The Adolescent Squabble of Science vs. Religion
One of the books that I have been looking forward to reading for some time is Marilynne Robinson’s recent collection of essays called When I Was a Child I Read Books. Happily, a little brown package arrived in the mail today! I have enjoyed Robinson’s fiction immensely (Gilead and Home obviously come to mind), but haven’t had a chance to read her nonfiction just yet. I am very glad for the opportunity to correct this regrettable deficiency.
At any rate, the arrival of this book combined with my research on the new atheism in grad school, combined with bit of writing I recently did for another publication which touched on similar themes, reminded me of an interview with Robinson in The Atlantic that I recently bookmarked. I was particularly intrigued by her response to a question about whether or not science and religion are “mutually exclusive” and are destined to remain locked in a struggle for “possession of a single piece of turf.” Robinson’s response strikes me as wise and accurate, on a number of levels:
I’m not impressed by the quality of the conversation on either side of that controversy. There’s better religious thought, and there’s better scientific thought, and they don’t engage.
There are people who, for one reason or another, have a bad experience with religion. They drop out at the age of 12—this seems to be characteristic of most of religion’s major critics. And then they spend the rest of their lives attacking a 12-year-old’s conception of religion. Part of the responsibility certainly does lie with religion, because the people who claim it often don’t do it any justice at all.
On the other hand, there’s an idea of science which is not serious. A notion of science which presents itself as all-knowing, all rationalizing, when in fact the best science has always engaged with mystery. With the possibility of error. And the whole complexity of how human beings can know what they know, and so on.
Science is very alert to error, excited by it, pleased by it! If someone can reverse some important position that science has taken, a thrill passes through the scientific community. That tends not to be the way that it’s represented. So I think there’s something tacky, and sort of below the dignity of both sides, in the controversy that’s going on now.
I don’t think Robinson understands science or the challenge to faith posed by holding a Darwinian understanding of the origin of species. In her Atlantic interview she referred to science coming to believe in a “beginning” only recently and she cited Einstein and the Hubble telescope in that context. Her remarks are uninformed. Science accepted the idea of a beginning until recently. She may be thinking of the “big bang” metaphor. That is a theory about the expansion of the universe. It refers to a singularity, and not to the “beginning” even remotely in the way that expression is used in the Bible. Of course, at the same time, we cannot really say what was meant by that expression in the Bible or the way that expression was understood in the ancient world. It may refer to a time when a dragon was slain and order established, and not to anything such as a beginning of time or the universe.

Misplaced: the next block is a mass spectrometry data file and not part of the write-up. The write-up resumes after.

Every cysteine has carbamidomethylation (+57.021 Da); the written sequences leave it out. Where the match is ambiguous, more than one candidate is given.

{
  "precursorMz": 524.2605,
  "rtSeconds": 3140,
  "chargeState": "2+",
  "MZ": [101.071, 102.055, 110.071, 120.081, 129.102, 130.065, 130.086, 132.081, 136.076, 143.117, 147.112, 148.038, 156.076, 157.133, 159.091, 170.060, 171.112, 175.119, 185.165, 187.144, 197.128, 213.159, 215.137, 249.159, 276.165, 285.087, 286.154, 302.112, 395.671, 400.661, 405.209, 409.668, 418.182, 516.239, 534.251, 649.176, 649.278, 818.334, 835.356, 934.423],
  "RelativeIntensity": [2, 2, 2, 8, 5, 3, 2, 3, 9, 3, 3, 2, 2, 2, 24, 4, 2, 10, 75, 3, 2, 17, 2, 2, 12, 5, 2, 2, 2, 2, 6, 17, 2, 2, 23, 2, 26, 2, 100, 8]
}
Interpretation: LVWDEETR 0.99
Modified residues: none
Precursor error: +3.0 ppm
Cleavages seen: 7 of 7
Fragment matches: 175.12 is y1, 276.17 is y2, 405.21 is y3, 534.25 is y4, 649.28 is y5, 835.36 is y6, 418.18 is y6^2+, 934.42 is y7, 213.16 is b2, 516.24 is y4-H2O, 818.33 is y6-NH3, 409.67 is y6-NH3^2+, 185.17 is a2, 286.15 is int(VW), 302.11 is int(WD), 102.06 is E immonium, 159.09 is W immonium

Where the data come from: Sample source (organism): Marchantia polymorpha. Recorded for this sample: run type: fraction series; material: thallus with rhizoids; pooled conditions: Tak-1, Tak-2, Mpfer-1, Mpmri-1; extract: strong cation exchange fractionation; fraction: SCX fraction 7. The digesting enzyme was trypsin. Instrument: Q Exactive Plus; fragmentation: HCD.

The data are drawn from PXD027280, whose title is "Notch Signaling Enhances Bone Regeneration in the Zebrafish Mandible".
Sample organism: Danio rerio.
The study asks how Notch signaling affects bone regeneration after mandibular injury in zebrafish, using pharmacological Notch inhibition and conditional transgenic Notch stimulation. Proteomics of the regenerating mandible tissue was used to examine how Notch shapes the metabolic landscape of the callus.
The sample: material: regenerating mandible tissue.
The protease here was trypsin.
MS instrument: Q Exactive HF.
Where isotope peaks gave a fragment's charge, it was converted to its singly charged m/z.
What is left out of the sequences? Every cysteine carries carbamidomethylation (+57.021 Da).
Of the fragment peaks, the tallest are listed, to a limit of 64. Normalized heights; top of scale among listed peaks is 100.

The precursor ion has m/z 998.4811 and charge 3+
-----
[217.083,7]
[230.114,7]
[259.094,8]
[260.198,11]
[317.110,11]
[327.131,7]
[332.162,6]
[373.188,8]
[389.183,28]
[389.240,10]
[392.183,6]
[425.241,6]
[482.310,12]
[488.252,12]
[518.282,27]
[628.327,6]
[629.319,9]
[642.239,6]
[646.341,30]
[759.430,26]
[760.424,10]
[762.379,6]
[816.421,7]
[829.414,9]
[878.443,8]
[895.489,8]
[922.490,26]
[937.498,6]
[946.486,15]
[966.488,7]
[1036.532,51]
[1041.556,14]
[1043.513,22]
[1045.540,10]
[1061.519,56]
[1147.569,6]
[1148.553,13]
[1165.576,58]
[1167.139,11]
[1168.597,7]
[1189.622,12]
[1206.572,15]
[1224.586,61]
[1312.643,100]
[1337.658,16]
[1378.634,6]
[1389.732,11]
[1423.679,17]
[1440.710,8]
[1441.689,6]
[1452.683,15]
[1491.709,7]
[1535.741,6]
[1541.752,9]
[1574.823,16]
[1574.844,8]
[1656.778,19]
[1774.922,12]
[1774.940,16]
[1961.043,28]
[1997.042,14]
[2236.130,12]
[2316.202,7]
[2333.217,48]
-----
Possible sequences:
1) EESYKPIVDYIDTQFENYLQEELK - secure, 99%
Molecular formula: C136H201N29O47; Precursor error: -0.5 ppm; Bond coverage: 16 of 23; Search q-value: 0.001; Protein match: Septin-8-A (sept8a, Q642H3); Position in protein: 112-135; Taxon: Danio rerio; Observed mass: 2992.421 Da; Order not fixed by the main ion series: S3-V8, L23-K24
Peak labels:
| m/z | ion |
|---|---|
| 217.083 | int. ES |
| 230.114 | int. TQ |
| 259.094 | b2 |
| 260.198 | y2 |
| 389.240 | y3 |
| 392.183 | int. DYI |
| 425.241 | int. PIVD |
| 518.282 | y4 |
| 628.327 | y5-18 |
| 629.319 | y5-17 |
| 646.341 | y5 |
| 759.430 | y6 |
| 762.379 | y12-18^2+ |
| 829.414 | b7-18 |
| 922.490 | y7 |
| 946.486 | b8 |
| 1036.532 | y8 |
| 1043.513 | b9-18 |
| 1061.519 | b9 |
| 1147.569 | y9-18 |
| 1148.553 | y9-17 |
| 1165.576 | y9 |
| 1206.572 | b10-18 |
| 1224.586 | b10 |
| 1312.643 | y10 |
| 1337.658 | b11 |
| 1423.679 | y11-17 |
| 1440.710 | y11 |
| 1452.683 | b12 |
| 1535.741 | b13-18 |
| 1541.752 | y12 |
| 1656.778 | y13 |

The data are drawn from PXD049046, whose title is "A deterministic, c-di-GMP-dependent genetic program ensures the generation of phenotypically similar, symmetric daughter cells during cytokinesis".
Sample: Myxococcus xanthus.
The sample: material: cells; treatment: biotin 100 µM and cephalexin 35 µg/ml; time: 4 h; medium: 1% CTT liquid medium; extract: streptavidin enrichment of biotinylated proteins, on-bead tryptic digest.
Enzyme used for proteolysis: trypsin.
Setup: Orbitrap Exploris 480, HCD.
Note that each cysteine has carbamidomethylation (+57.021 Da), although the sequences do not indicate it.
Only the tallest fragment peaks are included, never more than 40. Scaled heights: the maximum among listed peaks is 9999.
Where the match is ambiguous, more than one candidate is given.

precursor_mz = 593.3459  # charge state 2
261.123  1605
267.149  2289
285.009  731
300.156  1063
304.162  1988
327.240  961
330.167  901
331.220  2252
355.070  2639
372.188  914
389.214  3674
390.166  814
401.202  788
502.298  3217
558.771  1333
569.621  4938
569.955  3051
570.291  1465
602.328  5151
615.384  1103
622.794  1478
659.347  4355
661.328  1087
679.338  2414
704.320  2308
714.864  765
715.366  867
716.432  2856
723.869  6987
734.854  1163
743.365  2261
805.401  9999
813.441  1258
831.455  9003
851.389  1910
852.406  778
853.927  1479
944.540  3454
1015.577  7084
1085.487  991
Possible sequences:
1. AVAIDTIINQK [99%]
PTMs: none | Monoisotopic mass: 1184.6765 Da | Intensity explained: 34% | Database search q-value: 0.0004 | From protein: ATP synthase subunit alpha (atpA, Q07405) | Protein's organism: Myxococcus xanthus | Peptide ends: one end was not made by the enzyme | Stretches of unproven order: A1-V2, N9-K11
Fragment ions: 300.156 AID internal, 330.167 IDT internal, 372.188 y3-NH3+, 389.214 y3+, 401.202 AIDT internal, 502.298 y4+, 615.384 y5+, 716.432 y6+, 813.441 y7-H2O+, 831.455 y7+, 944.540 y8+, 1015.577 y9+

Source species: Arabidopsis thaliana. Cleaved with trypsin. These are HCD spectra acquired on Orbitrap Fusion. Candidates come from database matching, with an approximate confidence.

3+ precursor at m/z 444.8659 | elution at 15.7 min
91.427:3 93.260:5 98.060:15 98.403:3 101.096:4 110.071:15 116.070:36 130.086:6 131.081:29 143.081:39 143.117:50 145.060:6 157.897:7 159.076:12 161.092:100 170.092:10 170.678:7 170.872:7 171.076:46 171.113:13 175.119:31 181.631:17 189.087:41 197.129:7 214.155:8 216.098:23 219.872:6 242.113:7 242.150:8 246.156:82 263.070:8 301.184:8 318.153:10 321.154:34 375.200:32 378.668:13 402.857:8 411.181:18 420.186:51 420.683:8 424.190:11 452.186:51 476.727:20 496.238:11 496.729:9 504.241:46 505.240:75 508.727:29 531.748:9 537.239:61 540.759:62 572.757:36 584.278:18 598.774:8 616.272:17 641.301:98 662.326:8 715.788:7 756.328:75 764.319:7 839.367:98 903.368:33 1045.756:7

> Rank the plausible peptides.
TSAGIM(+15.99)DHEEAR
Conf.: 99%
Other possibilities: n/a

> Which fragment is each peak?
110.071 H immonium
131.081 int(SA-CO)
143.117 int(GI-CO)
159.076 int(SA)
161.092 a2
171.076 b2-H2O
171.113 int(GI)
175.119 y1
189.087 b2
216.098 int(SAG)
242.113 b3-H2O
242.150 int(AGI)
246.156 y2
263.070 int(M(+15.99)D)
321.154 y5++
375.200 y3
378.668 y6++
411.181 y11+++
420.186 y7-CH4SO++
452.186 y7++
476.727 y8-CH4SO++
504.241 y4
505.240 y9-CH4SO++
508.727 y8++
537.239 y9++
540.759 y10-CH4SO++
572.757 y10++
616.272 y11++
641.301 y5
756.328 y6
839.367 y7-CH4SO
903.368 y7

She is right about science not holding that it is all-knowing. The false idea that science is all knowing may owe its origin to religion, which is to say, to Christianity.
Robinson’s remarks about the findings of science may be “uninformed” in some areas, but I think the general picture she paints in the passage I quoted is correct. It certainly fits my experience of the debates around the new atheism and its detractors over the past 7-8 years.
I’m not sure what you mean by this. There are a number of things I could say, but I would want to hear more about what you intended before venturing a comment.
I see what you mean. I guess her dismissing such concerns as reflecting an immature view of God or a misunderstanding of science is what I was reacting to. I don’t agree with Dawkins assessments of religion either. Still, I think he has more understanding than that of an adolescent. I do, and I see problems where apparently Robinson does not. At the same time, I find the arrogance of Dawkins and others like him to be inappropriate and unjustified.
I remember a biologist I once knew who became a pastor, and who had a somewhat evangelical faith. I asked him once how he reconciled Darwin and his faith. He said he saw nothing to reconcile and that the Biblical account of things is wholly compatible with Darwin. He then changed the subject. My impression from his body language is that he was avoiding an answer, and from my high assessment of his intellect, that he was lying. (In addition, he frequently studied the works of Polkinghorne and others who were concerned with such problems.) Robinson strikes me that way too. She swaggers in her language about this subject.
Re the origin of the false idea:
What I wrote is confusing. I am unable to straighten it out. It was a passing thought that I let fly that I should not have released in this context. I was thinking about the tendency in modernity within Christianity of seeing science as revealing truth about God’s creation, of being reliable. Of course, one could also trace this tendency to Athens rather than Jerusalem.
Even if I don’t react favorably to Robinson’s words, I am with you (and her) in your resistance to those who say that science makes religion irrelevant. I am most sympathetic to postmodern analyses in this respect, such as those of Max Oelschlaeger who wrote, The Idea of Wilderness.